Webbing of the fingers or toes is called syndactyly. It refers to the connection of 2 or more fingers or toes. Most of the time, the areas are connected only by skin. In rare cases, the bones may fuse together.
Syndactyly is often found during a child's health exam. In its most common form, webbing occurs between the 2nd and 3rd toes. This form is often inherited and is not unusual. Syndactyly can also occur along with other birth defects involving the skull, face, and bones.
The web connections most often go up to the first joint of the finger or toe. However, they can run the length of the finger or toe.
"Polysyndactyly" describes both webbing and the presence of an extra number of fingers or toes.
More common causes include:
- Down syndrome
- Hereditary syndactyly
Very rare causes include:
- Apert syndrome
- Carpenter syndrome
- Cornelia de Lange syndrome
- Pfeiffer syndrome
- Smith-Lemli-Opitz syndrome
- Use of the medicine hydantoin during pregnancy (fetal hydantoin effect)
When to Contact a Medical Professional
This condition is normally discovered at birth while the baby is in the hospital.
What to Expect at Your Office Visit
The health care provider will perform a physical exam and ask about the child's medical history. Questions may include:
- Which fingers (toes) are involved?
- Have any other family members had this problem?
- What other symptoms or abnormalities are present?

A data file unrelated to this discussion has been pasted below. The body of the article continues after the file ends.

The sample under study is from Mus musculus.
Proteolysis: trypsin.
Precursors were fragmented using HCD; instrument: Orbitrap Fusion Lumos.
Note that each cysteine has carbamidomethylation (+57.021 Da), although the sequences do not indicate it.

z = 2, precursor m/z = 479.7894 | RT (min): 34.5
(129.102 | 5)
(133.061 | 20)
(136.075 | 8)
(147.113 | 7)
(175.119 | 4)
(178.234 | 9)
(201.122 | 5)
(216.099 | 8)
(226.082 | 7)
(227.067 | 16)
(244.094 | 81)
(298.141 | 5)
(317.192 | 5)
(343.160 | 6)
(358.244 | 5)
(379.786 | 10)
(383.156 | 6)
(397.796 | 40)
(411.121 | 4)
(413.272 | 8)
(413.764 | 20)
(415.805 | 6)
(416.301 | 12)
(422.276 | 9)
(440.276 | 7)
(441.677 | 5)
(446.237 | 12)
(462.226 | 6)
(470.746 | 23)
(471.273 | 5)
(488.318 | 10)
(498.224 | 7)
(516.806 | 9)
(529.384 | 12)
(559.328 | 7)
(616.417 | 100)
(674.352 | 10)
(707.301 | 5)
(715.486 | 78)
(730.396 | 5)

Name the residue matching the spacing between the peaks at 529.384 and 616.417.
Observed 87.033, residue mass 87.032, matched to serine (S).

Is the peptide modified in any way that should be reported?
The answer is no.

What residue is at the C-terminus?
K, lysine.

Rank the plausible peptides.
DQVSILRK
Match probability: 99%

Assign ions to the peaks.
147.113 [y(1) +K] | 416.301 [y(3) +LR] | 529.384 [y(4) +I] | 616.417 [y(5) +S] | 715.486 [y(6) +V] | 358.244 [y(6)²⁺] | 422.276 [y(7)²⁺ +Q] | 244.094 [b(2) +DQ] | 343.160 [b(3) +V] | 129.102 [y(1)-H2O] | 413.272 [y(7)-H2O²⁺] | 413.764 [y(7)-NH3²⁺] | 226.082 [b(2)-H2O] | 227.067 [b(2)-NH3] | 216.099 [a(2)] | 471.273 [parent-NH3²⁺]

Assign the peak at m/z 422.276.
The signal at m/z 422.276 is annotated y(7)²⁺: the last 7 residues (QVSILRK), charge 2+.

An infant with webbing may have other symptoms that together may be signs of 1 syndrome or condition. That condition is diagnosed based on a family history, medical history, and physical exam.
The following tests may be done:
- Chromosome studies
- Lab tests to check for certain proteins (enzymes) and metabolic problems
Surgery may be done to separate the fingers or toes.
Carrigan RB. The upper limb. In: Kliegman RM, Stanton BF, St Geme JW, Schor NF, eds. Nelson Textbook of Pediatrics. 20th ed. Philadelphia, PA: Elsevier; 2016:chap 681.
Jones KL, Jones MC, Del Campo M. Craniosynostosis syndromes. In: Jones KL, Jones MC, Del Campo M, eds. Smith's Recognizable Patterns of Human Malformation. 7th ed. Philadelphia, PA: Elsevier Saunders; 2013:chap M.
Update Date 11/19/2015
Updated by: Neil K. Kaneshiro, MD, MHA, Clinical Assistant Professor of Pediatrics, University of Washington School of Medicine, Seattle, WA. Also reviewed by David Zieve, MD, MHA, Isla Ogilvie, PhD, and the A.D.A.M. Editorial team.